The unpleasant fact of the matter is that in an Islamic context, democracy as we understand it does not work very well, if, indeed, it works at all. It is not a reliable or enduring phenomenon. Secular institutions in such a cultural and historical framework can survive only if they are imposed and backed by a strong military determined to check the influence of the clerical establishment and suppress the circulation of Islamic doctrine and extremist sentiment among the laity. Thus the folly of The European Commission’s 2005 report [3] which declares that the Turkish army should concern itself exclusively with “military, defense and security matters…under the authority of the government,” ignoring the fact that the secular aspects of the state were achieved and protected only by internal military interventions.

The unwillingness of the West to recognize the true state of affairs regarding Turkey is encapsulated in an AP report on the recent arrest by the government of fifty Turkish commanders alleged to have planned a coup d’état. The article [4] states: “Erdogan also has dramatically curtailed the military’s power, under EU pressure, and reinforced civilian rule while bolstering democratic institutions.” Apart from the reference to (typically misguided) EU pressure, the reality is very different.

By all reputable accounts, Turkey is inexorably being Islamized, which was already evident when it refused to permit American flyovers and the use of military bases and staging grounds during the second Iraq war. As noted above, political and economic relations with Iran are growing ever more intimate; a $3.5 billion natural gas deal has recently been confirmed [5]. There has been a rapprochement with Syria and the principal bone of contention between the two countries, the status of the Turkish province of Hatay [6] claimed by Syria as the historical Iskandaron, has been quietly buried. Turkey launched a venomous propaganda campaign against Israel over Operation Cast Lead in the terrorist statelet of Gaza and refused to cooperate with Israel in long-planned war games, leading to the U.S. dropping out as well. Erdogan boasts [7] that Turkey has “opened a new approach to foreign relations…We have a philosophy of strength.”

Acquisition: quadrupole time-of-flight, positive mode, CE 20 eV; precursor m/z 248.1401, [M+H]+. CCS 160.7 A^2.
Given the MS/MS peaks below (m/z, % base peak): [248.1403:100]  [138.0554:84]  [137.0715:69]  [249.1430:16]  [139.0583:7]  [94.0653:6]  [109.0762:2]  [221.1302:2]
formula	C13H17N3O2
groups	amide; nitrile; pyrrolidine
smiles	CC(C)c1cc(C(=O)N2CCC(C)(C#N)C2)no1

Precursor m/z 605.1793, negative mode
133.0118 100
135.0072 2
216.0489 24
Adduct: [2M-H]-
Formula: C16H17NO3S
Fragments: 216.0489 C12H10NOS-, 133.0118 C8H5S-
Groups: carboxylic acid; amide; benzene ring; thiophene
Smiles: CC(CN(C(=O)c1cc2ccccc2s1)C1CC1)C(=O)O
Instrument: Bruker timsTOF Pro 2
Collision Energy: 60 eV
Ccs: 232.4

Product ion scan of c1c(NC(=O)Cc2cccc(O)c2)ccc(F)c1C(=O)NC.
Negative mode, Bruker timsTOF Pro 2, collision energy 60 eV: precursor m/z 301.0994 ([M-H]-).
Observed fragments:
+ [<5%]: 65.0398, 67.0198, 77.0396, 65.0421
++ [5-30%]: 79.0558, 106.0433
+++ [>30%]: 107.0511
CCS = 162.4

Domestically, the Turkish parliament has cancelled the ban on the hijab, prompting even the Russian journal RiaNovosti [8] to speculate on the danger of radical change in the country. As RiaNovosti wryly points out, “the [pro-hijab] bill will burnish Turkey’s democratic credentials, hastening its accession to the European Union”—a clever move, no doubt, given Eurabian [9] sympathies. Turkey has recently attempted to pass a law criminalizing adultery in order, according to Erdogan, to preserve the family [10]. The law did not carry but the current atmosphere in the country suggests it will be proposed once again. The fact that Mein Kampf has become a bestseller in Turkey is equally worrying.